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Trans-siberian blog life onboard

Life On Board Trans-Siberian

Life on Board the Trans-Siberian Train

One of the first things that hits you at the beginning of your Trans-Siberian tour is the size of your cabin. Nevertheless by the time you have sorted all your nick knacks into all the cubby holes and made a nice cup of tea from the constant hot water of the samovar, you start feeling settled in. As the train moves out of the station most of your thoughts turn to relaxing and the view that soon becomes dark as you move out of the city. Even though the beds are quite hard, I was soon rocked to sleep by the motion of the train. Still had I known the beds were so hard I would have brought a camping mat. Another thing you’re not expecting is breaking in the middle of the night which jolts you out of your sleep. But over the next few days, you soon become used to this and fall quickly back to sleep.

Night Time Encounters on the Trans-Siberian Train

Also a definite must for night time are pyjamas. These are good for a few reasons; firstly if you are awake with excitement or chatting to people, you can throw a coat on and nip out on platforms at night stops. Platforms are a whole new world at night. Secondly no one wants to meet someone on the way to the loo in their pants! As lovely as you might be, when your half asleep and half dressed, someone waving “hi” and grinning from ear to ear, can be scary! It is also worth remembering that the noises you hear when the train is stopped are the metal underneath cooling and not the people in the other room being frisky!! Though sometimes you maybe unsure – this is not so much the mile high club, as the mile an hour club!!! No one cares what you look like or do as long as your friendly. I spent a lot of time going up and down the train. The doors between carriages are quite an adventure!! I’m sure many people jumped when a little English woman (me) popped her head round their door saying “ooo! more English speaking people”. This works very well for hot chocolate and soup swaps!

Daily Routine on the Trans-Siberian Train

Upon waking filling your hot flask provided in every cabin from the samovar (this cools at longer stops) is an important start to the day. Sitting and enjoying the view over tea or coffee is so much nicer than your normal morning rush. And as always the first topic of the day is where we are and what time is it. Closely followed by where did the people in cabin 3 go and who are the people in cabin 4? As people get on and off mostly at night there is always new people to get to know. All this can be done with your door closed or open. We were always concerned of missing something so mostly had our door open. After however long you like you can dress for the adventures of the day. Flip flops are also a good idea as they are easy to put on for toilet trips and floors can be wet. I also take towels everywhere I go. Even if I’m staying in a hotel I carry a hand towel when going out for the day as they are so useful, I have required them for covering my shoulders when in cathedrals, sitting on, drying my feet after a paddle and so on.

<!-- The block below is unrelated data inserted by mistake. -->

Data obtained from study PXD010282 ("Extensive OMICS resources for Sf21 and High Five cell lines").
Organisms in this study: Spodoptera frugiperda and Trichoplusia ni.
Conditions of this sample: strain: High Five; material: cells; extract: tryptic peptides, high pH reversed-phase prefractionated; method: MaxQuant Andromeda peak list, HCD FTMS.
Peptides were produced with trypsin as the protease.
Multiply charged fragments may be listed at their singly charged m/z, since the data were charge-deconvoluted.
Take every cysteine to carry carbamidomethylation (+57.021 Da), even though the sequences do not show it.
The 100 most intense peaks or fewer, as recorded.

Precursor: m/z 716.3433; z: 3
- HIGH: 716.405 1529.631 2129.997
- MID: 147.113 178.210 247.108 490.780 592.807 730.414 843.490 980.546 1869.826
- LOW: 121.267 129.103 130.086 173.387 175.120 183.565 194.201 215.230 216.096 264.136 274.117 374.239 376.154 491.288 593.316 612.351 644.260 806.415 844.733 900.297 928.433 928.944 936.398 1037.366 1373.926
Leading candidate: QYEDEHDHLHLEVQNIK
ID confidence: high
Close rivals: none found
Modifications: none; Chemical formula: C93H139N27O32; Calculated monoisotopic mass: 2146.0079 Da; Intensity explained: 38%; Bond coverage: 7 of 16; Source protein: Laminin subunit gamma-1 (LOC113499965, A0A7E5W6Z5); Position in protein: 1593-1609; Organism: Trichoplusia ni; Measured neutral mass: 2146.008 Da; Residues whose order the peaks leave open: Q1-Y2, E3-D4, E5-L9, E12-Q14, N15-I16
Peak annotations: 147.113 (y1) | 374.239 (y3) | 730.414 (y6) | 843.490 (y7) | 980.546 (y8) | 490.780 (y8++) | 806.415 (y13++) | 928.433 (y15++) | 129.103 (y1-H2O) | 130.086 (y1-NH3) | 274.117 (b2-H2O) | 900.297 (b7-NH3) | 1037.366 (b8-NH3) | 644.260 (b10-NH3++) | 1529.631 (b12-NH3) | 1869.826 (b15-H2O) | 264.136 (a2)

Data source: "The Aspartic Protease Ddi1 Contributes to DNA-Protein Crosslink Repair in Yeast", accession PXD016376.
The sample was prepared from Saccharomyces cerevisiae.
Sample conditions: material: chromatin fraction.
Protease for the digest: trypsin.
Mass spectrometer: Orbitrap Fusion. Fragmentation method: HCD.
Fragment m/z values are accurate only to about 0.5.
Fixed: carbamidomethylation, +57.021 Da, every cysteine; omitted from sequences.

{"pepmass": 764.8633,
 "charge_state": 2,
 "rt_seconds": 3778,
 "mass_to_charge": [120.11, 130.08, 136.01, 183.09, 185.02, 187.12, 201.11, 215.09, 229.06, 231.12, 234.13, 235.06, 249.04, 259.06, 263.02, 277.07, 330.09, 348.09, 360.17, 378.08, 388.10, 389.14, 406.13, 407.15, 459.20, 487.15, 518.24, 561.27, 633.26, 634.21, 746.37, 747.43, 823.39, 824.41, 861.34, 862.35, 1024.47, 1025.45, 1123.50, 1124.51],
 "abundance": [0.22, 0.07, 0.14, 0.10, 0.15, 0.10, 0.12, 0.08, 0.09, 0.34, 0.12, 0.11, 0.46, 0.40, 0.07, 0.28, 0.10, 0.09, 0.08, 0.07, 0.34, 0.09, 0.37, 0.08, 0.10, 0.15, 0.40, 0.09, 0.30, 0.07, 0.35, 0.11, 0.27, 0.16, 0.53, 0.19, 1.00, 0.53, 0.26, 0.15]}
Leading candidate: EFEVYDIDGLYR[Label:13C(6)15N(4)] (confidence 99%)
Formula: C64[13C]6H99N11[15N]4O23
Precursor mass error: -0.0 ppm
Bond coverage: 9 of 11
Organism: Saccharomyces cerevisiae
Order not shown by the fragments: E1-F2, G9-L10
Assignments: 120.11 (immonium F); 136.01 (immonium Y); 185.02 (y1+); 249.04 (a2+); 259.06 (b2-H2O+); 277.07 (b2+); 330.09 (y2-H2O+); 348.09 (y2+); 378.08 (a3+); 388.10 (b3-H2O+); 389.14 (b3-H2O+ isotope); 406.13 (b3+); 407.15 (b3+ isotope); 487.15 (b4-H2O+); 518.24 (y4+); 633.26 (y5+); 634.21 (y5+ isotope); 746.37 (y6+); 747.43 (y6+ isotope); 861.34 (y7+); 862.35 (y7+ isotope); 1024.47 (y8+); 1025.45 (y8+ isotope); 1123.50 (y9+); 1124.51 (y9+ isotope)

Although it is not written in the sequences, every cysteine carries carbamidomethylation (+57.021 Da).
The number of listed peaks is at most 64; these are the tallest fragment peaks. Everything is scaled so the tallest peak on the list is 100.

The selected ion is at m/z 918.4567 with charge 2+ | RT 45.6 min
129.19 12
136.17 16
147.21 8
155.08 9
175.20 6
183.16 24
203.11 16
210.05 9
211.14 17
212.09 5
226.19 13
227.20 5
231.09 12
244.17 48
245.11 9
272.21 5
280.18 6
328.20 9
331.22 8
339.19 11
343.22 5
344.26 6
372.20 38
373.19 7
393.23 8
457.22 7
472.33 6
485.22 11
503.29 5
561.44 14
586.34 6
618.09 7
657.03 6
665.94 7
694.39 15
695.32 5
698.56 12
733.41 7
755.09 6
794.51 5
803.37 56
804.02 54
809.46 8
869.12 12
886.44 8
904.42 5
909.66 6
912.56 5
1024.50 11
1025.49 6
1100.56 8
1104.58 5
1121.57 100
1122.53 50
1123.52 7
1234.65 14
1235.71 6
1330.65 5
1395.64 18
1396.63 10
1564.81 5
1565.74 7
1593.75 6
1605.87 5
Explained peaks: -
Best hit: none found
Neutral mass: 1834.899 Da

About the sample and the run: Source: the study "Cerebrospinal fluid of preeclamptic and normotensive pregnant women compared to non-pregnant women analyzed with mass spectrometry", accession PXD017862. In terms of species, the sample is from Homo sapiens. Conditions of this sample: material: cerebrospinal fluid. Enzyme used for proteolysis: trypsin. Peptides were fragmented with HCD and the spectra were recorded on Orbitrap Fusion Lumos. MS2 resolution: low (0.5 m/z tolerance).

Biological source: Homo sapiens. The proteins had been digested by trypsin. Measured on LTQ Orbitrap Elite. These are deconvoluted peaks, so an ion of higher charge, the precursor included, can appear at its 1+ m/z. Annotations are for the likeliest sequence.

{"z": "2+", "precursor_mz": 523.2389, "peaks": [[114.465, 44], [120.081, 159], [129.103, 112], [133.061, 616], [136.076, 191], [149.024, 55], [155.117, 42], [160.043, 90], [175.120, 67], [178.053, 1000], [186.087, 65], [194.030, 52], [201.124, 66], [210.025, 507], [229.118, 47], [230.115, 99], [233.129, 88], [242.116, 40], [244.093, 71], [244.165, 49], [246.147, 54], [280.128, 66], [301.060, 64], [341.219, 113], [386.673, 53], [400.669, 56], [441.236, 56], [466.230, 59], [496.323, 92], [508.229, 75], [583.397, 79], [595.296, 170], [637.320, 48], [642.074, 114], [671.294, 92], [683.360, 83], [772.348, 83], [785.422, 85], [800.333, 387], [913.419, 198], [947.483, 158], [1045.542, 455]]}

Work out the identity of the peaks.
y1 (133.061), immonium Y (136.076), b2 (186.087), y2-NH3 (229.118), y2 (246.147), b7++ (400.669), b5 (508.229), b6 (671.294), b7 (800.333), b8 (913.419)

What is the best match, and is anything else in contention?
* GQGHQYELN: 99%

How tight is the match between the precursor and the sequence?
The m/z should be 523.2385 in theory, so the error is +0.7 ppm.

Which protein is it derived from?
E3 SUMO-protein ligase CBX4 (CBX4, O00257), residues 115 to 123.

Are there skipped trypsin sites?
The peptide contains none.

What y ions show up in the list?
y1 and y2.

Trans-Siberian Train Dining Cars

A great place to hang out is always the dining car. Cars and staff change from country to country. The food, staff and environment of the Chinese and Mongolian cars are lovely, and they spoke English. They have no problem with you sitting with one cup of tea for hours. The Russian car was very different. The staff were “to the point”, didn’t like you just sitting (this might have been because they were all just sitting around) and at about 9pm disco lights and music comes on (very odd). They don’t like you taking photos or just hanging around. This however is just one car on one train. Remember that people and situations are different for every train.

Article written by Louisa Howard and originally posted by Headseast: 9th May 2014

This is the third in a series of 5 articles written by guest blogger Louisa Howard who recently completed a Trans-Siberian tour with us from Moscow to Shanghai via the Trans-Mongolian, Beijing and Xian.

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